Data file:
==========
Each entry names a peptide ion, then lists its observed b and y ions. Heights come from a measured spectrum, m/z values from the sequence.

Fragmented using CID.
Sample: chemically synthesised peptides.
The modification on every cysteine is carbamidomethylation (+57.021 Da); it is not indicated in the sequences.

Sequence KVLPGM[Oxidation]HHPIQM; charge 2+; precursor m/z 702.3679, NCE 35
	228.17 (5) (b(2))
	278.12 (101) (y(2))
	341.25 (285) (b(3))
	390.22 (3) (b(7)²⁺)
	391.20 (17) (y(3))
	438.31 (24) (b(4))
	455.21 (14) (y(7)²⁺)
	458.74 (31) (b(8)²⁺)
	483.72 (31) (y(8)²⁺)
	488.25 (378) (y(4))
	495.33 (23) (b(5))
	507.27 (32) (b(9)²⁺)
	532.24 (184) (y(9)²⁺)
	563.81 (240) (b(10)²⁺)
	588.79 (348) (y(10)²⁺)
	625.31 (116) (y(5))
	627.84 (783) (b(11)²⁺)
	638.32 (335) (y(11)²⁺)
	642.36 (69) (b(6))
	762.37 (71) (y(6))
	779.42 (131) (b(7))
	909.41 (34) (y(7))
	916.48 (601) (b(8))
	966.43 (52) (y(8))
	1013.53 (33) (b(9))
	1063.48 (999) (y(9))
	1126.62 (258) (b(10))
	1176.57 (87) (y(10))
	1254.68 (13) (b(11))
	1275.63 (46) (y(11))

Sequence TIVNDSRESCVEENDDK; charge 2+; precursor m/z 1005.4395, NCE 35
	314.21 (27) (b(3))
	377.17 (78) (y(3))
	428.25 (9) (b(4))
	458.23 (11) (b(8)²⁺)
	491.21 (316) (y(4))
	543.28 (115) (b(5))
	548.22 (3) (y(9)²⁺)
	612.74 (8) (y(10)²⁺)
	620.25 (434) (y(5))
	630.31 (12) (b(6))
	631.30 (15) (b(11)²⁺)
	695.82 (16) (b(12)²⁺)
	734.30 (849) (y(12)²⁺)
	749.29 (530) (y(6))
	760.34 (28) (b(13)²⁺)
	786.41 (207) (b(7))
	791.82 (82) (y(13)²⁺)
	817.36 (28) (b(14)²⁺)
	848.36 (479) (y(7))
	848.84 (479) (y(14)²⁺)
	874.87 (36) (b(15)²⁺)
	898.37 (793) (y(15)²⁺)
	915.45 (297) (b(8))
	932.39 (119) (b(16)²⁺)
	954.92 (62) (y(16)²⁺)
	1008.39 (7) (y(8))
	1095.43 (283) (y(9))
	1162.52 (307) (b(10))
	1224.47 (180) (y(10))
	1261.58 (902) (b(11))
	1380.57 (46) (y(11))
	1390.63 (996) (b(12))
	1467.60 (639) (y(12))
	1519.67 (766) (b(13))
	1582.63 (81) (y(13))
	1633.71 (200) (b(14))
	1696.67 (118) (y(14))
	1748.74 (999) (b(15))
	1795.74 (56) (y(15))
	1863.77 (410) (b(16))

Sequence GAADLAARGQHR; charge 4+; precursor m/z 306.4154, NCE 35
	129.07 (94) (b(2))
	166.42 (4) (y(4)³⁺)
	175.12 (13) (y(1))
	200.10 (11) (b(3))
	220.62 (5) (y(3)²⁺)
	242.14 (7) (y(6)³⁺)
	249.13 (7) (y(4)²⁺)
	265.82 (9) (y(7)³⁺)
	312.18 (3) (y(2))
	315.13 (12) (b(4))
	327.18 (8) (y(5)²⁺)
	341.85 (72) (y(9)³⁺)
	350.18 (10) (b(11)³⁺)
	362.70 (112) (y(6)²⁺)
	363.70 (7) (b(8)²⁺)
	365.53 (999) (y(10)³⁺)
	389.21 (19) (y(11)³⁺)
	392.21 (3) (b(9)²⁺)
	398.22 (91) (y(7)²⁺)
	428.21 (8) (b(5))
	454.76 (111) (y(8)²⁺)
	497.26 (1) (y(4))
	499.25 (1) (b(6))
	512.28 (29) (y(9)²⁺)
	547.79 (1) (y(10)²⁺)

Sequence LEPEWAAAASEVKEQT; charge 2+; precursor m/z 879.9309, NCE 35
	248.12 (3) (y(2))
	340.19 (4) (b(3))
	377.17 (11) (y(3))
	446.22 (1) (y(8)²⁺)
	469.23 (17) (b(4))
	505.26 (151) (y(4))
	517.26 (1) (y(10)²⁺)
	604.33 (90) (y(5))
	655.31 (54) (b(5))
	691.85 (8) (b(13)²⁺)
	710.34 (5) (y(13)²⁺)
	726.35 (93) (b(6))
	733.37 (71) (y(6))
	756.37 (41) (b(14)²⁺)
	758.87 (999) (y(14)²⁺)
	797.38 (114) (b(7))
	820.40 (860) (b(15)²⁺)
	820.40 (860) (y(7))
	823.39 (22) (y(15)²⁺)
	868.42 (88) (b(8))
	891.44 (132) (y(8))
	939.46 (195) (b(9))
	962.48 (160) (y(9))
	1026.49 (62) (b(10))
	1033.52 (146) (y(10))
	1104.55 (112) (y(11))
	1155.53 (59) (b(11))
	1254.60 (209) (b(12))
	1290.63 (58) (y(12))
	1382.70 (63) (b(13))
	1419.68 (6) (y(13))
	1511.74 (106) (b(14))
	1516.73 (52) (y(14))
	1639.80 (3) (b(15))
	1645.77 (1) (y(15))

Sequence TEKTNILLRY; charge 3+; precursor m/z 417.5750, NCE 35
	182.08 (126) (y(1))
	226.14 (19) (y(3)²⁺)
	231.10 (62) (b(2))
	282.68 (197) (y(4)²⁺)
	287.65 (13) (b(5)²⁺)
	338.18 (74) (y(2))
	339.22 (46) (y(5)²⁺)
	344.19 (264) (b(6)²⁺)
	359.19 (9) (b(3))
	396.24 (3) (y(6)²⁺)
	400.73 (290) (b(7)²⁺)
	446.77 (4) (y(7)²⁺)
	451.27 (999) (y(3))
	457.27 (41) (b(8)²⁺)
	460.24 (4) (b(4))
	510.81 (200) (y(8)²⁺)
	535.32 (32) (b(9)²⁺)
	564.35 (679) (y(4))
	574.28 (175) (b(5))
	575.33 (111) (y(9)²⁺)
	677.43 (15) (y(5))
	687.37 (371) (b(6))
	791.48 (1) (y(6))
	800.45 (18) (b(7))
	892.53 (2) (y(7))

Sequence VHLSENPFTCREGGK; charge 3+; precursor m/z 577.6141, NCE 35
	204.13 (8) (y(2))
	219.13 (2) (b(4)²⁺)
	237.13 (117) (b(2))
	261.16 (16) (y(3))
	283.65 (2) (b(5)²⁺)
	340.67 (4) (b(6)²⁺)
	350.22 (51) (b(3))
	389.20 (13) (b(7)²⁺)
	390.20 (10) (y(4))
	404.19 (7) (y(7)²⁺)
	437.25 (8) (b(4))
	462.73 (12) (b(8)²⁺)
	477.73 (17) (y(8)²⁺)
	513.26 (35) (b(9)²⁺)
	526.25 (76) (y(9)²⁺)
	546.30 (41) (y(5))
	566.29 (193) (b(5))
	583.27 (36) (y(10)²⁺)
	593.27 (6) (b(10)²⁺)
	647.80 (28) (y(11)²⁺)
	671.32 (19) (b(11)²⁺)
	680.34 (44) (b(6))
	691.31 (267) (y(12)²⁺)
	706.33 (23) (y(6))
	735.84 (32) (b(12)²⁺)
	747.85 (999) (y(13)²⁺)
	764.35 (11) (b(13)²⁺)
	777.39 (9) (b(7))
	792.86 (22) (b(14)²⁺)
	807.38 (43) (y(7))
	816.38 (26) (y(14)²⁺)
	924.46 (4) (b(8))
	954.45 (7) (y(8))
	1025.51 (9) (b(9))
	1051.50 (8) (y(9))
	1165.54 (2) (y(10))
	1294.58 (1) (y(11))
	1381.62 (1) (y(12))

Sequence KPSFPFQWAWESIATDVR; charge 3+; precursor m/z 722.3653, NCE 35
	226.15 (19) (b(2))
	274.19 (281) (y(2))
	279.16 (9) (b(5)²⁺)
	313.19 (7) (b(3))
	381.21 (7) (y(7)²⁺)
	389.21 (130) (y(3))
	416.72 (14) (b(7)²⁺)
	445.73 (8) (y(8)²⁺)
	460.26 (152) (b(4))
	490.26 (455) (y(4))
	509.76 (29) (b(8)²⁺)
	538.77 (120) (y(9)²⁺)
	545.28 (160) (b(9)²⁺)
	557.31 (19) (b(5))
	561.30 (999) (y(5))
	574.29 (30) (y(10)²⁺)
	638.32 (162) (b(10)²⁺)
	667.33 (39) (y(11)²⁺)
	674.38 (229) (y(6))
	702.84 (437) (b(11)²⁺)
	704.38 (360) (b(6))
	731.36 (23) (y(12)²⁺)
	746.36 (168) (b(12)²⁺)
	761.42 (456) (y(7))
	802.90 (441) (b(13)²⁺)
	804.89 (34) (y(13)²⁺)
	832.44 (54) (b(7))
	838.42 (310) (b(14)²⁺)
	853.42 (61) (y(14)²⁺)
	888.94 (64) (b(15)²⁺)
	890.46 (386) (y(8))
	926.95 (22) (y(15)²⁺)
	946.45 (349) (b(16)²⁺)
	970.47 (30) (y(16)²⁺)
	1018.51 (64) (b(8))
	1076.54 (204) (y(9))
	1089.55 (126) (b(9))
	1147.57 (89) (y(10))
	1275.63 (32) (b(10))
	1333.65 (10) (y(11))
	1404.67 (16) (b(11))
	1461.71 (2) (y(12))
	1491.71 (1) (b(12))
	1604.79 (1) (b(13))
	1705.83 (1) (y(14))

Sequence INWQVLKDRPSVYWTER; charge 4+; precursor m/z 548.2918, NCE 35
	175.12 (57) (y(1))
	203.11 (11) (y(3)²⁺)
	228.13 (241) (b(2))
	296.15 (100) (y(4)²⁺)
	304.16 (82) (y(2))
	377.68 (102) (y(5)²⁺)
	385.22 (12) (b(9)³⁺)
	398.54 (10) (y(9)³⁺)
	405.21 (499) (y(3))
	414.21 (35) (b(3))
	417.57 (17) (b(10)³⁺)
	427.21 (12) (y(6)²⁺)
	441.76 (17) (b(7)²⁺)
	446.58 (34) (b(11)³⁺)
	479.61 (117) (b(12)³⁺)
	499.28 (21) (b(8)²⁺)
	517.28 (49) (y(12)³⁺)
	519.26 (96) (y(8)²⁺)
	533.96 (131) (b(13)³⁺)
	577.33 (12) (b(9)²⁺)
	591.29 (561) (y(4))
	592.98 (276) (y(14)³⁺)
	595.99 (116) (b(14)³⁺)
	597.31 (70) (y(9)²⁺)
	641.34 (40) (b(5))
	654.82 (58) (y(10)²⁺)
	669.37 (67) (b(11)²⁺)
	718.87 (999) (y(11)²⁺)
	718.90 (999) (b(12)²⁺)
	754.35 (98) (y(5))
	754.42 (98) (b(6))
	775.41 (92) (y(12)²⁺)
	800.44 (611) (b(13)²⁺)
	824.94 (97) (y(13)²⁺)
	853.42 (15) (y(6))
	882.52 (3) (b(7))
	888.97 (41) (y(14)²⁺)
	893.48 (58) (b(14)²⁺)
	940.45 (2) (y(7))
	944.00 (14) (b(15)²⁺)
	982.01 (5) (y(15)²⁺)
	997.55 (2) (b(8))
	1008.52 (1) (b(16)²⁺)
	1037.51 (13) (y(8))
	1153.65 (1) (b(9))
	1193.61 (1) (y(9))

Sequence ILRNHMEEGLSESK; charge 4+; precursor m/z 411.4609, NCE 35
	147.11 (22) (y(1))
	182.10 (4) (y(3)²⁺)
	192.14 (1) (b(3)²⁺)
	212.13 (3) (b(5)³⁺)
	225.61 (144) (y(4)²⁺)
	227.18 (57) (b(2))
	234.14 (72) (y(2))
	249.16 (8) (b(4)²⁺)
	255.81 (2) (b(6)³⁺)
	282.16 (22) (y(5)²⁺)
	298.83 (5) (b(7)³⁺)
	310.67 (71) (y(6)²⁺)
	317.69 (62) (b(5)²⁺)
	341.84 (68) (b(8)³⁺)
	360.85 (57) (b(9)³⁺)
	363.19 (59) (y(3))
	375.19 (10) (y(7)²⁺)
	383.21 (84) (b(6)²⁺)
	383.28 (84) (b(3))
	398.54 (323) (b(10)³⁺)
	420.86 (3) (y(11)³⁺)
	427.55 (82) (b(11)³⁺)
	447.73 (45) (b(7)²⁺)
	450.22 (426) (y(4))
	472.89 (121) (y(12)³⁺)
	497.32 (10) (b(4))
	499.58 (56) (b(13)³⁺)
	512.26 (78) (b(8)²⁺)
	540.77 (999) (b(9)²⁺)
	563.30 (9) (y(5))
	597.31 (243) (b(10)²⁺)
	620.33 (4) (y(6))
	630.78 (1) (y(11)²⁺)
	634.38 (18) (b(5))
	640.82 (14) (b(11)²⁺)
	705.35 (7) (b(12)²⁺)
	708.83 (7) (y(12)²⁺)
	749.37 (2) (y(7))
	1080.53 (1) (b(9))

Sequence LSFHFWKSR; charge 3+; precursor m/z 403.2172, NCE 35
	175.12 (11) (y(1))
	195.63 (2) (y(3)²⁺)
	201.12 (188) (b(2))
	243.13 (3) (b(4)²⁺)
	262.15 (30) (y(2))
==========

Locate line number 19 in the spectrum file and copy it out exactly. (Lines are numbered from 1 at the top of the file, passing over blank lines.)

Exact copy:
	563.81 (240) (b(10)²⁺)